Register of Copyrights. Orphan Works and Mass Digitization: A Report of the Register of Copyrights  Washington, D.C.: United States Copyright Office, June 2015.(http://copyright.gov/orphan/reports/orphan-works2015.pdf). - Over ten years has elapsed since the Copyright Office first started looking at the problem of "orphan works": those works whose copyright owners cannot be located. In the interim, Google's mass digitization project commenced. In this report, the Register of Copyright proposes action in both areas. As far as orphan works are concerned, the Register reintroduces proposals that failed in Congress in the past. She suggests users of orphan works should undertake a "reasonable search" for the copyright owner and file notice with the Copyright Office of the proposed use in order to secure a waiver of damages. As Mike Masnick in Techdirt correctly points out, the Office is proposing to fix the problem caused to a large extent by the lack of any formalities needed to secure copyright by imposing formalities on users. As for mass digitization, the Register proposes a voluntary extended collective license. It would be similar in spirit to the proposed settlement in the Google books litigation that ultimately was rejected by the court, but would not be as extensive. And unlike the European examples on which it is modeled, it would be users, and not the government, that would pay the cost. These proposed solutions may benefit reproduction rights organizations and some publishers, but it is hard to see how they would do much other than impose unsustainable costs on libraries. - PH

Skoric, Jane, and Carol  Seiler. "Taming the Information FrontierThe Serials Librarian  68(2015): 370-377. (http://www.tandfonline.com/doi/full/10.1080/0361526X.2015.1021218#.VZGjIUZi-pQ). - Criteria for print periodicals weeding vary widely by library type, from Eigenfactor ratings of citation and influence in large science research libraries, to browse statistics and staff surveys in smaller academic and public libraries. As a small, private, academic library, the Santa Clara University Library falls somewhere in between. The fact that they had not reviewed their print periodicals for seven years created an opportunity to take a fresh look at weeding criteria and select appropriate measures. A standard technique is to create a custom grid of titles and factors likely to be most useful in a given library environment. The article outlines very specific and practical ways to determine what print titles to cancel. The authors generously share their decision-making grid, which was also made available to all users during the review for “communication and accountability.” Online reports were set up that provided needed information for an immediate second review, and will facilitate regular analysis of print periodicals during future weeding projects. - NN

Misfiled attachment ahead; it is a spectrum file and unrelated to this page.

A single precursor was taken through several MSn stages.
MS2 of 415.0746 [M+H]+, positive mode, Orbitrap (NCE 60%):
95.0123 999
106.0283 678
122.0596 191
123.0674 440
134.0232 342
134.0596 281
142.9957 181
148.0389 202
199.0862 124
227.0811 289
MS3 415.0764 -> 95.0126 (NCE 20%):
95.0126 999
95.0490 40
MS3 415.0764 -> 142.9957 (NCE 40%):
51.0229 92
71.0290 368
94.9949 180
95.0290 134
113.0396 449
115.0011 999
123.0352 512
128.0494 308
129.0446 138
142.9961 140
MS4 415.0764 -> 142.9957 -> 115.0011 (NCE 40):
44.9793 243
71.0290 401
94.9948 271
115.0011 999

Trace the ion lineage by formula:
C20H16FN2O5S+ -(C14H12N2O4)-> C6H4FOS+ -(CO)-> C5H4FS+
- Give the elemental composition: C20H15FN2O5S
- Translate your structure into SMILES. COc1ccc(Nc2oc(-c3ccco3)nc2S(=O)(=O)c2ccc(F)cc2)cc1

Warren, John W. "Zen and the Art of Metadata MaintenanceThe Journal of Electronic Publishing  18(3)(Summer 2015)(http://quod.lib.umich.edu/j/jep/3336451.0018.305?view=text;rgn=main). - Although this lengthy paean to metadata is aimed at publishers, a community that only relatively recently climbed on the metadata bandwagon, librarians may find it to be of interest as well. Warren follows all the various paths that metadata trods, from book description to user interaction with books to "social metadata". "Metadata is full of paradox," Warren asserts, "Publishers must exert control and perfect metadata for their titles, while also unleashing it into the world and therefore inviting loss of control and imperfection...Metadata helps solve queries, explain answers, and distinguish between legitimate and deceptive sources of information in a world in which the volume of information and the complexity of search are increasing inexorably. Combined with statistical text analysis, metadata holds promise to increase the data-rich aspects of social science, offer highly targeted search results, improve the learning effectiveness of digital textbooks, and identify specific thematic areas of commercial promise to publishers. Metadata, connecting producers, distributors, and users of content, weaves together the rich tapestry of information in the digital age." Full disclosure: my employer (OCLC) is mentioned and colleagues work cited. - RT